In the 2009 German federal election, the small parties together captured 43.2 percent of the vote; three small parties boasted a result in the double digits. Four years later, none of the small parties finished above 8.6 percent and only two reentered the Bundestag. Notably, the FDP, one of the original West German parties, dropped out of the federal parliament for the first time. Yet, any talk of catch-all party revival and party system concentration needs qualification. As a group, the small parties received nearly a third of all votes cast—the second highest share in six decades. Those that did not make it into the Bundestag won 15.7 percent, a higher share than in any other federal election. This article examines the positioning of the leading small parties in the 2013 Bundestag election campaign and their respective electoral results; highlights party systemic as well as internal party factors to explain small party performance; reassesses the commonplace classification of small parties by whether there is an established legislative presence or not; and considers the positioning and performance of small parties in the years to come.
Russell J. Dalton
Free elections are celebrations of the democratic process, and the
Germans celebrated in an unprecedented way on September 27,
1998. After sixteen years of Christian Democratic rule, the public
used its democratic power to change the government. Indeed, for the
first time in the history of the Federal Republic, voters rejected a sitting
chancellor and chose a new government through the ballot box.
William M. Chandler
Is it always the economy, or do external issues sometimes matter,
too? Consistent with the Clinton campaign slogan of 1992, political
scientists generally predict that domestic economic issues are primary
in determining election winners. This proposition, with its several
variants, rests on many years of survey data and analysis that
have consistently indicated that international conditions and foreign
policy rarely, if ever, rate highly in public concerns and therefore
seldom affect election outcomes.
Andreas M. Wüst
This article is about immigrant-origin politicians running for a Bundestag mandate in the 2013 election. Patterns of candidacy, electoral success and failure of the respective candidates and parliamentarians are systematically analyzed. The main finding is that politicians of immigrant origin are serious contenders for seats in the Bundestag, and political parties seem to have quite some interest in their election. It is increasingly the second immigrant generation that is involved politically, and, as the career patterns indicate, it is likely that many of them are going to stay longer in politics. Consequently, a closer look at immigrant-origin candidates and parliamentarians is of merit for both the study of parliamentary representation and of the political integration of immigrants and their descendants.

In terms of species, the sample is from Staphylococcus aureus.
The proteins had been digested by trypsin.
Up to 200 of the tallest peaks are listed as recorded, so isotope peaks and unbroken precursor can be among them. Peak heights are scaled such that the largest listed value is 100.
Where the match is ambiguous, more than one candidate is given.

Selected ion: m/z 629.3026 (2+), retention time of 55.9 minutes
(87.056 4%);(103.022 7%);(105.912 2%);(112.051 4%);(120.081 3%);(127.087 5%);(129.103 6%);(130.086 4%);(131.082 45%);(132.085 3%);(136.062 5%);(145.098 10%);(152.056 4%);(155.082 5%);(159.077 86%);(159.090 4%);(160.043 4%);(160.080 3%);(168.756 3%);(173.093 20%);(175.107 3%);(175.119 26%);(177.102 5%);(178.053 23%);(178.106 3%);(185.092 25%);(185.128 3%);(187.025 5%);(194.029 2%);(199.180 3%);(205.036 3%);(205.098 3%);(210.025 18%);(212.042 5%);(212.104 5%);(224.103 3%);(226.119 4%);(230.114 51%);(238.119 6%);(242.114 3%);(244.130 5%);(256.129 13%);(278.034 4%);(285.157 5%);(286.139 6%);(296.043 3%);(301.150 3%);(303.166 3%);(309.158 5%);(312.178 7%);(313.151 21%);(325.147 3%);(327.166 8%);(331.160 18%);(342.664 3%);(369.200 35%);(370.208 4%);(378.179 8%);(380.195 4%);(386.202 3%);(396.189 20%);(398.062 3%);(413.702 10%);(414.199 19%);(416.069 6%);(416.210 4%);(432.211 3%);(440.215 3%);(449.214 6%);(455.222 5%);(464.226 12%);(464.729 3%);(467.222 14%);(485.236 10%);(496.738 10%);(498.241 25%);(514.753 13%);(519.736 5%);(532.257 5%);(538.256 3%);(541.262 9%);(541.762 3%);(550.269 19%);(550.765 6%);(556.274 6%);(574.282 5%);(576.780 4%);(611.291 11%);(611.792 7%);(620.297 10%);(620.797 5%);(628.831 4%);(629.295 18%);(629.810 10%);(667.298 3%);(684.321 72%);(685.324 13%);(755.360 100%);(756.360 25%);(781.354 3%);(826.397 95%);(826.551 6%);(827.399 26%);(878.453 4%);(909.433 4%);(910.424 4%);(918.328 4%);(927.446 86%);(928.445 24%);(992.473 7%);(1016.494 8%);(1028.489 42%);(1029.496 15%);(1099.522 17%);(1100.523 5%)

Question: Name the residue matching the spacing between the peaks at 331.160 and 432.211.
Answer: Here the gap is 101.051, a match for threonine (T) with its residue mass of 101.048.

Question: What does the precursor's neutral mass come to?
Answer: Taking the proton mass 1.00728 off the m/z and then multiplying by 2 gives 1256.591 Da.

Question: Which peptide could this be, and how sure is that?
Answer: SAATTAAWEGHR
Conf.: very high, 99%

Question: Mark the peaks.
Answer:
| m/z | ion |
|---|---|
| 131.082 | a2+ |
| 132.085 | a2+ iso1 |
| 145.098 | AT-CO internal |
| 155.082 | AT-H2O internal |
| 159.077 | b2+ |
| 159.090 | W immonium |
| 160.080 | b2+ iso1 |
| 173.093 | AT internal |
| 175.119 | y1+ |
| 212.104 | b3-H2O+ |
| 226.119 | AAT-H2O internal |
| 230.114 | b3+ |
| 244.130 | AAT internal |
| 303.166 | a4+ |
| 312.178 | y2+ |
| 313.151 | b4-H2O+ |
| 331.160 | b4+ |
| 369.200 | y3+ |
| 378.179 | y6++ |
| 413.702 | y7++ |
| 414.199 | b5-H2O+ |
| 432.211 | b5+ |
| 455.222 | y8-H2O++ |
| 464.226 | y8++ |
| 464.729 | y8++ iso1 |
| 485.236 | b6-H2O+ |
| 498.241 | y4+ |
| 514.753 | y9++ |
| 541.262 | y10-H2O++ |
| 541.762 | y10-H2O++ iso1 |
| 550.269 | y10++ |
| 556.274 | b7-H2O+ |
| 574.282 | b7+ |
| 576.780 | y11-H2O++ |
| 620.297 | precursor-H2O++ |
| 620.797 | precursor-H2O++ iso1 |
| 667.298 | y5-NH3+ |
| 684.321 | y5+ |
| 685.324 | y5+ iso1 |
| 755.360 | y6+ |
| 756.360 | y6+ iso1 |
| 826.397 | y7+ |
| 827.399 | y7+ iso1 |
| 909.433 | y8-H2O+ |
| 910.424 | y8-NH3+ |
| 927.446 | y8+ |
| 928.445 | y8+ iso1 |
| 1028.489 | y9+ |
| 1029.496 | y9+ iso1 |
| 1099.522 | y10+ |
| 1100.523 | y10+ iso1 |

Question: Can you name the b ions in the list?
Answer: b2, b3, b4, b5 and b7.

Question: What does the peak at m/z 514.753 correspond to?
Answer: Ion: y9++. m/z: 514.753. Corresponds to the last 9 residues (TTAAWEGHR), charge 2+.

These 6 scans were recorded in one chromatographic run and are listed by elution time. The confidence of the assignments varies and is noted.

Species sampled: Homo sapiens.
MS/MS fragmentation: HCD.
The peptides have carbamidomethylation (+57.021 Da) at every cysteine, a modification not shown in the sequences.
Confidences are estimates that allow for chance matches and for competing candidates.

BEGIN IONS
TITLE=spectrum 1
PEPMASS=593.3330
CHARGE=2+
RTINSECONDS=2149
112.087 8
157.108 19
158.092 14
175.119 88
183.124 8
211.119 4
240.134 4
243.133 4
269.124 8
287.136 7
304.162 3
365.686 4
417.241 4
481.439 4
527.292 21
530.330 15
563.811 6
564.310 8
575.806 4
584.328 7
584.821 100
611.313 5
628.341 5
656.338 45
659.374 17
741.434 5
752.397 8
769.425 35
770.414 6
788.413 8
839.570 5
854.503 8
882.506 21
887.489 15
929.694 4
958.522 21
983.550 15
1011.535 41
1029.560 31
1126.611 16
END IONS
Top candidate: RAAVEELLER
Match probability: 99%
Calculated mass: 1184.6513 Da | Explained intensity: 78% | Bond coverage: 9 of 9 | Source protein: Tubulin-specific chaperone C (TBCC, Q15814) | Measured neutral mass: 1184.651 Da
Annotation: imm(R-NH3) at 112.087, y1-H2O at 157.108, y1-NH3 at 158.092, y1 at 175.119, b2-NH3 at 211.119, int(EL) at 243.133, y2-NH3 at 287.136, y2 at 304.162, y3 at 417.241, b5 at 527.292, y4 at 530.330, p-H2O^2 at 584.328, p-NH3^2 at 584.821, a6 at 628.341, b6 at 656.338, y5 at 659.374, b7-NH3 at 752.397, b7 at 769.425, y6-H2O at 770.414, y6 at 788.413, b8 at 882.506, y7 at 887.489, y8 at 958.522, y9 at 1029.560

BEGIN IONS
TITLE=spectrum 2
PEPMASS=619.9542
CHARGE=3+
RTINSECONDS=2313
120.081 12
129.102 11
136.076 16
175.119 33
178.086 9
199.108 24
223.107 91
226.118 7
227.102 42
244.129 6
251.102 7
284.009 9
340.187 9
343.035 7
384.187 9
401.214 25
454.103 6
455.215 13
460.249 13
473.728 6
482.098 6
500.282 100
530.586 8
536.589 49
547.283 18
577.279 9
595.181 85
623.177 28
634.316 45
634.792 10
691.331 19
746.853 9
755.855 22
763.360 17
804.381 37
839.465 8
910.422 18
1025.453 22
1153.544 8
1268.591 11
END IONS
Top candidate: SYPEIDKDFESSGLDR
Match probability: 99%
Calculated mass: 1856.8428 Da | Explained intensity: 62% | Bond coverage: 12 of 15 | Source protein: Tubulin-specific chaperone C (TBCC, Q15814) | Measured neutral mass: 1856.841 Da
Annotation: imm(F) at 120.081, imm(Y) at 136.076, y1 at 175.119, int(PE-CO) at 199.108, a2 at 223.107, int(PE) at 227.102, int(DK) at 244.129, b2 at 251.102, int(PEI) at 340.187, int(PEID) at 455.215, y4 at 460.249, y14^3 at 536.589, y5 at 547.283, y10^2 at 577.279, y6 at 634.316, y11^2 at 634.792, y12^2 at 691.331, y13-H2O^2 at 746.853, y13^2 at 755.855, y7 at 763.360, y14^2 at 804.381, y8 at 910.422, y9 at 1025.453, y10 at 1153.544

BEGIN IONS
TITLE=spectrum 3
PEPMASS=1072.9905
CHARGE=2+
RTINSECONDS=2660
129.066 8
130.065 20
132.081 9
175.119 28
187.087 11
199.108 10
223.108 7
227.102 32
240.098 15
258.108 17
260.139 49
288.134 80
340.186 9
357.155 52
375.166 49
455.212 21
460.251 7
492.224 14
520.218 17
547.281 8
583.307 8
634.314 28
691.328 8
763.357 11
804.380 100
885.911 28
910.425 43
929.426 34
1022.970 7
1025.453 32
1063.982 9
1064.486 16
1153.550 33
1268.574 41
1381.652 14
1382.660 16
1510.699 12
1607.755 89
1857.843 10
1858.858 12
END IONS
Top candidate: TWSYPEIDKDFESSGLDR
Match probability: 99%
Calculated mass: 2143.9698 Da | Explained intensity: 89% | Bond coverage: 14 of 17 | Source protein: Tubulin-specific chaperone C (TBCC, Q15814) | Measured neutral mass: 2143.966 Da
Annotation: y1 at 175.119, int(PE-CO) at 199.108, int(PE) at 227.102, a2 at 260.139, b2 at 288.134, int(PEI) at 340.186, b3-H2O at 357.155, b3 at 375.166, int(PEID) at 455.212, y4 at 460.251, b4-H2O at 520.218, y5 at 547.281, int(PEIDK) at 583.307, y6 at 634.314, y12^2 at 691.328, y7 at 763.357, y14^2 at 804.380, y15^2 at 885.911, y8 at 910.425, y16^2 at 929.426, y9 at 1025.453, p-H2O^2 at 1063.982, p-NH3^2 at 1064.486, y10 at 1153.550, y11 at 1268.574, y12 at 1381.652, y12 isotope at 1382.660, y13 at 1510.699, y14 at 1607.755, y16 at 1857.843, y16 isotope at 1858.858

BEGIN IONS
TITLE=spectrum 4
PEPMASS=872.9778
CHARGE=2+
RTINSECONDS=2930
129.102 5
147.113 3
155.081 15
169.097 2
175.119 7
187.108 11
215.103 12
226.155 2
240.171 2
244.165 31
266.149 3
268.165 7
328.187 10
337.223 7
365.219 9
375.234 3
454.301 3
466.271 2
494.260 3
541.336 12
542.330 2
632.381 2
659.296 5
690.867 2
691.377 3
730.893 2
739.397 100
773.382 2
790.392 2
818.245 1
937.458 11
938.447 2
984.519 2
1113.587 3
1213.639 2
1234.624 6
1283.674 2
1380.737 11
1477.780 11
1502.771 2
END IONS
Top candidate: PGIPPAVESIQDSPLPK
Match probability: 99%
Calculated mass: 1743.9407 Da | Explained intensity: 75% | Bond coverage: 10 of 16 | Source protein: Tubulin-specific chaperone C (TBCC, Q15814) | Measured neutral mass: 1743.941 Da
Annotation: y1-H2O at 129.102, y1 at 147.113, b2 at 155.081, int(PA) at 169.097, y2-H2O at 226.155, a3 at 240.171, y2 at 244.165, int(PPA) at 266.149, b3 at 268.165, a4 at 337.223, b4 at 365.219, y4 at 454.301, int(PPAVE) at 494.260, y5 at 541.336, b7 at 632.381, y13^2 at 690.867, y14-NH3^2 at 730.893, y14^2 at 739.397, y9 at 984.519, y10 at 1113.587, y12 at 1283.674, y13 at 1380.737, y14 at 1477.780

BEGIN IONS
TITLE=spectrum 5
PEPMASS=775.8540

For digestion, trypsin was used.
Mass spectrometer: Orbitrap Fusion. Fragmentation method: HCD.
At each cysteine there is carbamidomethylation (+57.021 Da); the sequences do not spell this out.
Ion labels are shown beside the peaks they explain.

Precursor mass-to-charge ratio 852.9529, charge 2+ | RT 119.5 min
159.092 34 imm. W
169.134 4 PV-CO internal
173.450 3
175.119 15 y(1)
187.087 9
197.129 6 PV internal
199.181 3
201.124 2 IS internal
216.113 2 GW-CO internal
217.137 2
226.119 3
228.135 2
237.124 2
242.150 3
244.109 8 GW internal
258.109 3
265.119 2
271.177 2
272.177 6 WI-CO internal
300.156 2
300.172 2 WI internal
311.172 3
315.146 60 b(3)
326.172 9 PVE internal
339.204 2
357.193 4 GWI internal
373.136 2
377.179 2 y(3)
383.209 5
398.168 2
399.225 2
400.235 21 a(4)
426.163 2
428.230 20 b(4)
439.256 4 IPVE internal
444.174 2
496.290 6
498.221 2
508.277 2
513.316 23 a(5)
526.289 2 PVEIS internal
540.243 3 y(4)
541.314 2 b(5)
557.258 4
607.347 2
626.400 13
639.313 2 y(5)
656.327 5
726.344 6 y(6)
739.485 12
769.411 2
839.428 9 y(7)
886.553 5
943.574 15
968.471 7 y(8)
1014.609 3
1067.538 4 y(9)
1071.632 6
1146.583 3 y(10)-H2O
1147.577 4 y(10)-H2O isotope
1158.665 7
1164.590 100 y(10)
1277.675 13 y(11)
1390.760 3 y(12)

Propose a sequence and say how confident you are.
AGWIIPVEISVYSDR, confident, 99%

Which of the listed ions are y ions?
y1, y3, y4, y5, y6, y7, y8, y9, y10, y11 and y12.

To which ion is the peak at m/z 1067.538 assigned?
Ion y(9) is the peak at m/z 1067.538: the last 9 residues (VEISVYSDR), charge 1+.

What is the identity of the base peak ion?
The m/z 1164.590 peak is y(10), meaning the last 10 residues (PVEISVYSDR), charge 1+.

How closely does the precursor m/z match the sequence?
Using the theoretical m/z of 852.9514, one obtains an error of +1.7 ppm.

Angela Merkel remains arguably the most powerful politician in Europe, now in her third term as chancellor. While she enjoys popularity at home, seen as pragmatic and reliable, she faces numerous outward expectations and pressures that challenge Germany's foreign policy of restraint. Some argue that Germany does not pull its weight in foreign policy, particularly militarily, or at least is reluctant to do so. This view is not only an external one, but also is shared by Germany's leaders—both Foreign Minister Frank-Walter Steinmeier and President Joachim Gauck, among others, have expressed their desire for an increased German role in the world. Many politicians, however, do not see an advantage to focusing on foreign issues in their export-heavy economy. Other challenges, including disillusionment among Germans regarding their tenuous relationship with Russia and damaged trust between the U.S. and Germany as a result of the NSA scandal, will force Merkel to set an agenda that balances domestic concerns with her allies' expectations.
Hermann Schmitt and Andreas M. Wüst
When Chancellor Gerhard Schr?der went public and announced his plan for early elections on the evening of 22 May 2005, the SPD and the Green Party had just lost the state election in North-Rhine West-phalia. It was the last German state ruled by a Red-Green government, which left the federal government without any stable support in the Bundesrat. The chancellor's radical move resulted in early elections that neither the left (SPD and Greens) nor the conservative political camp (CDU/CSU and FDP) was able to win. While the citizens considered the CDU/CSU to be more competent to solve the country's most important problems, unemployment and the economy, the SPD once again presented the preferred chancellor. The new govrnment, build on a grand coalition of CDU/CSU and SPD, might be able to solve some of the structural problems of the country. While this will be beneficial for Germany as a whole, it will at the same time weaken the major German parties, which are running the risk of becoming politically indistinguishable.